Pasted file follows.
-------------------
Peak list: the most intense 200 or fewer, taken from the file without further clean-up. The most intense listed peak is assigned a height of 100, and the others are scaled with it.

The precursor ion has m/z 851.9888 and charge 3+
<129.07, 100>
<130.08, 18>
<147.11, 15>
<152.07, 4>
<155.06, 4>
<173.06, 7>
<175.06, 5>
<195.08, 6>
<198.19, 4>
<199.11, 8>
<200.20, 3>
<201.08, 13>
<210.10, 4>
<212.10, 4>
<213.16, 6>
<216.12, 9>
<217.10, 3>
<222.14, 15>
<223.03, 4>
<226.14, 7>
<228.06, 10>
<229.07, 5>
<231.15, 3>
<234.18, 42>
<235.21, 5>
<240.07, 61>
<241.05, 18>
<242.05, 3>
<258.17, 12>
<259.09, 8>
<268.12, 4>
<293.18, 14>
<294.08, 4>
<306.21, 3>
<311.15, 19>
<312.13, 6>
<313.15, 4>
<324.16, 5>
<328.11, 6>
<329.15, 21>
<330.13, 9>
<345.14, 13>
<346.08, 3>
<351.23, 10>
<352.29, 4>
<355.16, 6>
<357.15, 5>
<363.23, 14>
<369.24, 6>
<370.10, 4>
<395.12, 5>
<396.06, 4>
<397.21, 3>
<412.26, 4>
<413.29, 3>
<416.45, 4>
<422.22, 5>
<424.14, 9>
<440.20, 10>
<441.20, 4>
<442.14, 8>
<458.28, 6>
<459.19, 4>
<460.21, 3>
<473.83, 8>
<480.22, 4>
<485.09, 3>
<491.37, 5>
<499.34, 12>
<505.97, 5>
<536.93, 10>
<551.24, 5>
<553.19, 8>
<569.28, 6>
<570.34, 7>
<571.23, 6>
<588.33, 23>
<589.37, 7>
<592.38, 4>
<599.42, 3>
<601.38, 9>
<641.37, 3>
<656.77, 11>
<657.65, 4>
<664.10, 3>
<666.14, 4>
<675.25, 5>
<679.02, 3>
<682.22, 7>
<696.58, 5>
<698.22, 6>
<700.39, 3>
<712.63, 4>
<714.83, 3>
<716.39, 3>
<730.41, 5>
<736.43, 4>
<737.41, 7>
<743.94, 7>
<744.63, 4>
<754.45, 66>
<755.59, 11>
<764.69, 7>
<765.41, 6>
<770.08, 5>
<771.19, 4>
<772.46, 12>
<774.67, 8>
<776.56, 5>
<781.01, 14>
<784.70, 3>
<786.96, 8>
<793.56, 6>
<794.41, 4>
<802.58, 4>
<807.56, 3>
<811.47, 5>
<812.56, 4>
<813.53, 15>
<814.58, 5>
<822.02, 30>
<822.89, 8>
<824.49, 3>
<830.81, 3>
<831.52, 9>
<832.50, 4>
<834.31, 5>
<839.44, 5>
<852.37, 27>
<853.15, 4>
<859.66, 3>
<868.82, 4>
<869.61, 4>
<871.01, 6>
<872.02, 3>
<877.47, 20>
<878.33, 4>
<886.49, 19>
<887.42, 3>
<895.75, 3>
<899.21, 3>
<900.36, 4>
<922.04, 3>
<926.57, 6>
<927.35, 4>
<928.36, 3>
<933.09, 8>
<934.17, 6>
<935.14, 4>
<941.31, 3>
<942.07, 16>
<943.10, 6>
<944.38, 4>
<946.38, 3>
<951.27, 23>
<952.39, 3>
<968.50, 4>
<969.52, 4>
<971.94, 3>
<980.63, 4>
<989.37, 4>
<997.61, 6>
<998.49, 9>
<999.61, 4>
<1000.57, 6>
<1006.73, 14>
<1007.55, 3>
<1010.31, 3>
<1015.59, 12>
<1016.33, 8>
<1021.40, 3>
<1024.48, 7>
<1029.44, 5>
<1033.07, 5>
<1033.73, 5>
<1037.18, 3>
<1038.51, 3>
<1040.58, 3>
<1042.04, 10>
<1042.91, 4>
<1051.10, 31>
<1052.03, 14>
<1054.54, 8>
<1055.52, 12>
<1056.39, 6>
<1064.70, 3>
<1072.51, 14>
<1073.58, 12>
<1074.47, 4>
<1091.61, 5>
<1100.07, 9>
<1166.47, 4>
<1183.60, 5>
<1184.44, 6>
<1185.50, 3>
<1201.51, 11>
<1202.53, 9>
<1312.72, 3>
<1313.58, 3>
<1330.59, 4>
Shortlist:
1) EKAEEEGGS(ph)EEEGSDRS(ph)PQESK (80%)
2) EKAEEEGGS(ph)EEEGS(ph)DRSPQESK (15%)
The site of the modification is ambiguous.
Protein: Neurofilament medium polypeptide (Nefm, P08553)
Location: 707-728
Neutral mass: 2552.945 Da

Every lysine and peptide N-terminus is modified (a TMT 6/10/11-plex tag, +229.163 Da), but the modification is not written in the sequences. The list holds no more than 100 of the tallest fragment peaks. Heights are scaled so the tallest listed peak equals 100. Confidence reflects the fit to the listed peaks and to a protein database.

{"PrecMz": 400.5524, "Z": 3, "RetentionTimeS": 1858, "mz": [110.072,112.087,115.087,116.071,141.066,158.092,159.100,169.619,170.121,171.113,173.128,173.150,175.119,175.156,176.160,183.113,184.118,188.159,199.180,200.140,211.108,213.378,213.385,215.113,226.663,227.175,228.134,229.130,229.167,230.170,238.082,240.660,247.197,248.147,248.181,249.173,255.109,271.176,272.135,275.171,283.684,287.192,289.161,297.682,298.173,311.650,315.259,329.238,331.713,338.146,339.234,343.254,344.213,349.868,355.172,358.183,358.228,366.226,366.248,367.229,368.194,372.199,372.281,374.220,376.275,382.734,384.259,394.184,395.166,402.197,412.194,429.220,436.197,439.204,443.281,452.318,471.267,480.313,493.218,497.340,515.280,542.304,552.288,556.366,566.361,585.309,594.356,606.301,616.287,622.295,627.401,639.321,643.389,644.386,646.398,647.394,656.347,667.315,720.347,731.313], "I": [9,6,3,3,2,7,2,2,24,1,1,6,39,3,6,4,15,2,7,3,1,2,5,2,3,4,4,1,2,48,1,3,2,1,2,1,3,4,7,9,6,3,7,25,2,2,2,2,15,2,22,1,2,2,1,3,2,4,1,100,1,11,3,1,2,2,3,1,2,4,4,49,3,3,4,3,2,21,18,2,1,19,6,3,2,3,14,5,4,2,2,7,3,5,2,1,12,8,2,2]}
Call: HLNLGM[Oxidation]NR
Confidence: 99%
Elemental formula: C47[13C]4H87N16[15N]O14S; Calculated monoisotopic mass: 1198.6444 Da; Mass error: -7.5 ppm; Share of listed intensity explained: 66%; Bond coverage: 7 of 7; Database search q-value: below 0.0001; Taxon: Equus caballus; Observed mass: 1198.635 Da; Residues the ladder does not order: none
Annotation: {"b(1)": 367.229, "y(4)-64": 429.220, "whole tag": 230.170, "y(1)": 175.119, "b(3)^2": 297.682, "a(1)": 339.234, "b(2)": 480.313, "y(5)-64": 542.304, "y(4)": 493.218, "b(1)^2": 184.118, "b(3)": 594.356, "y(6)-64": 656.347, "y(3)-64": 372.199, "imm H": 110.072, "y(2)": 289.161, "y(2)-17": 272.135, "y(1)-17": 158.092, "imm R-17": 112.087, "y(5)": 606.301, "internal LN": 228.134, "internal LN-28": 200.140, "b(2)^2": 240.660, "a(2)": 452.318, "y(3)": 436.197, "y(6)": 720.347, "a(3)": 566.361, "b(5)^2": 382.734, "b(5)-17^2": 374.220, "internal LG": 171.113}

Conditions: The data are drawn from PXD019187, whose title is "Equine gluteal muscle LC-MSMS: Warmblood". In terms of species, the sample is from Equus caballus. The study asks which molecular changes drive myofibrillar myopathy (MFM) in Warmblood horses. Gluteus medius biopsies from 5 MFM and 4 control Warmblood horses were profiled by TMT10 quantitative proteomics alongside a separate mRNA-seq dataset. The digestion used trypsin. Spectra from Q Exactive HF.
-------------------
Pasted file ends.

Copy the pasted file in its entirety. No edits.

Peak list: the most intense 200 or fewer, taken from the file without further clean-up. The most intense listed peak is assigned a height of 100, and the others are scaled with it.

The precursor ion has m/z 851.9888 and charge 3+
<129.07, 100>
<130.08, 18>
<147.11, 15>
<152.07, 4>
<155.06, 4>
<173.06, 7>
<175.06, 5>
<195.08, 6>
<198.19, 4>
<199.11, 8>
<200.20, 3>
<201.08, 13>
<210.10, 4>
<212.10, 4>
<213.16, 6>
<216.12, 9>
<217.10, 3>
<222.14, 15>
<223.03, 4>
<226.14, 7>
<228.06, 10>
<229.07, 5>
<231.15, 3>
<234.18, 42>
<235.21, 5>
<240.07, 61>
<241.05, 18>
<242.05, 3>
<258.17, 12>
<259.09, 8>
<268.12, 4>
<293.18, 14>
<294.08, 4>
<306.21, 3>
<311.15, 19>
<312.13, 6>
<313.15, 4>
<324.16, 5>
<328.11, 6>
<329.15, 21>
<330.13, 9>
<345.14, 13>
<346.08, 3>
<351.23, 10>
<352.29, 4>
<355.16, 6>
<357.15, 5>
<363.23, 14>
<369.24, 6>
<370.10, 4>
<395.12, 5>
<396.06, 4>
<397.21, 3>
<412.26, 4>
<413.29, 3>
<416.45, 4>
<422.22, 5>
<424.14, 9>
<440.20, 10>
<441.20, 4>
<442.14, 8>
<458.28, 6>
<459.19, 4>
<460.21, 3>
<473.83, 8>
<480.22, 4>
<485.09, 3>
<491.37, 5>
<499.34, 12>
<505.97, 5>
<536.93, 10>
<551.24, 5>
<553.19, 8>
<569.28, 6>
<570.34, 7>
<571.23, 6>
<588.33, 23>
<589.37, 7>
<592.38, 4>
<599.42, 3>
<601.38, 9>
<641.37, 3>
<656.77, 11>
<657.65, 4>
<664.10, 3>
<666.14, 4>
<675.25, 5>
<679.02, 3>
<682.22, 7>
<696.58, 5>
<698.22, 6>
<700.39, 3>
<712.63, 4>
<714.83, 3>
<716.39, 3>
<730.41, 5>
<736.43, 4>
<737.41, 7>
<743.94, 7>
<744.63, 4>
<754.45, 66>
<755.59, 11>
<764.69, 7>
<765.41, 6>
<770.08, 5>
<771.19, 4>
<772.46, 12>
<774.67, 8>
<776.56, 5>
<781.01, 14>
<784.70, 3>
<786.96, 8>
<793.56, 6>
<794.41, 4>
<802.58, 4>
<807.56, 3>
<811.47, 5>
<812.56, 4>
<813.53, 15>
<814.58, 5>
<822.02, 30>
<822.89, 8>
<824.49, 3>
<830.81, 3>
<831.52, 9>
<832.50, 4>
<834.31, 5>
<839.44, 5>
<852.37, 27>
<853.15, 4>
<859.66, 3>
<868.82, 4>
<869.61, 4>
<871.01, 6>
<872.02, 3>
<877.47, 20>
<878.33, 4>
<886.49, 19>
<887.42, 3>
<895.75, 3>
<899.21, 3>
<900.36, 4>
<922.04, 3>
<926.57, 6>
<927.35, 4>
<928.36, 3>
<933.09, 8>
<934.17, 6>
<935.14, 4>
<941.31, 3>
<942.07, 16>
<943.10, 6>
<944.38, 4>
<946.38, 3>
<951.27, 23>
<952.39, 3>
<968.50, 4>
<969.52, 4>
<971.94, 3>
<980.63, 4>
<989.37, 4>
<997.61, 6>
<998.49, 9>
<999.61, 4>
<1000.57, 6>
<1006.73, 14>
<1007.55, 3>
<1010.31, 3>
<1015.59, 12>
<1016.33, 8>
<1021.40, 3>
<1024.48, 7>
<1029.44, 5>
<1033.07, 5>
<1033.73, 5>
<1037.18, 3>
<1038.51, 3>
<1040.58, 3>
<1042.04, 10>
<1042.91, 4>
<1051.10, 31>
<1052.03, 14>
<1054.54, 8>
<1055.52, 12>
<1056.39, 6>
<1064.70, 3>
<1072.51, 14>
<1073.58, 12>
<1074.47, 4>
<1091.61, 5>
<1100.07, 9>
<1166.47, 4>
<1183.60, 5>
<1184.44, 6>
<1185.50, 3>
<1201.51, 11>
<1202.53, 9>
<1312.72, 3>
<1313.58, 3>
<1330.59, 4>
Shortlist:
1) EKAEEEGGS(ph)EEEGSDRS(ph)PQESK (80%)
2) EKAEEEGGS(ph)EEEGS(ph)DRSPQESK (15%)
The site of the modification is ambiguous.
Protein: Neurofilament medium polypeptide (Nefm, P08553)
Location: 707-728
Neutral mass: 2552.945 Da

Every lysine and peptide N-terminus is modified (a TMT 6/10/11-plex tag, +229.163 Da), but the modification is not written in the sequences. The list holds no more than 100 of the tallest fragment peaks. Heights are scaled so the tallest listed peak equals 100. Confidence reflects the fit to the listed peaks and to a protein database.

{"PrecMz": 400.5524, "Z": 3, "RetentionTimeS": 1858, "mz": [110.072,112.087,115.087,116.071,141.066,158.092,159.100,169.619,170.121,171.113,173.128,173.150,175.119,175.156,176.160,183.113,184.118,188.159,199.180,200.140,211.108,213.378,213.385,215.113,226.663,227.175,228.134,229.130,229.167,230.170,238.082,240.660,247.197,248.147,248.181,249.173,255.109,271.176,272.135,275.171,283.684,287.192,289.161,297.682,298.173,311.650,315.259,329.238,331.713,338.146,339.234,343.254,344.213,349.868,355.172,358.183,358.228,366.226,366.248,367.229,368.194,372.199,372.281,374.220,376.275,382.734,384.259,394.184,395.166,402.197,412.194,429.220,436.197,439.204,443.281,452.318,471.267,480.313,493.218,497.340,515.280,542.304,552.288,556.366,566.361,585.309,594.356,606.301,616.287,622.295,627.401,639.321,643.389,644.386,646.398,647.394,656.347,667.315,720.347,731.313], "I": [9,6,3,3,2,7,2,2,24,1,1,6,39,3,6,4,15,2,7,3,1,2,5,2,3,4,4,1,2,48,1,3,2,1,2,1,3,4,7,9,6,3,7,25,2,2,2,2,15,2,22,1,2,2,1,3,2,4,1,100,1,11,3,1,2,2,3,1,2,4,4,49,3,3,4,3,2,21,18,2,1,19,6,3,2,3,14,5,4,2,2,7,3,5,2,1,12,8,2,2]}
Call: HLNLGM[Oxidation]NR
Confidence: 99%
Elemental formula: C47[13C]4H87N16[15N]O14S; Calculated monoisotopic mass: 1198.6444 Da; Mass error: -7.5 ppm; Share of listed intensity explained: 66%; Bond coverage: 7 of 7; Database search q-value: below 0.0001; Taxon: Equus caballus; Observed mass: 1198.635 Da; Residues the ladder does not order: none
Annotation: {"b(1)": 367.229, "y(4)-64": 429.220, "whole tag": 230.170, "y(1)": 175.119, "b(3)^2": 297.682, "a(1)": 339.234, "b(2)": 480.313, "y(5)-64": 542.304, "y(4)": 493.218, "b(1)^2": 184.118, "b(3)": 594.356, "y(6)-64": 656.347, "y(3)-64": 372.199, "imm H": 110.072, "y(2)": 289.161, "y(2)-17": 272.135, "y(1)-17": 158.092, "imm R-17": 112.087, "y(5)": 606.301, "internal LN": 228.134, "internal LN-28": 200.140, "b(2)^2": 240.660, "a(2)": 452.318, "y(3)": 436.197, "y(6)": 720.347, "a(3)": 566.361, "b(5)^2": 382.734, "b(5)-17^2": 374.220, "internal LG": 171.113}

Conditions: The data are drawn from PXD019187, whose title is "Equine gluteal muscle LC-MSMS: Warmblood". In terms of species, the sample is from Equus caballus. The study asks which molecular changes drive myofibrillar myopathy (MFM) in Warmblood horses. Gluteus medius biopsies from 5 MFM and 4 control Warmblood horses were profiled by TMT10 quantitative proteomics alongside a separate mRNA-seq dataset. The digestion used trypsin. Spectra from Q Exactive HF.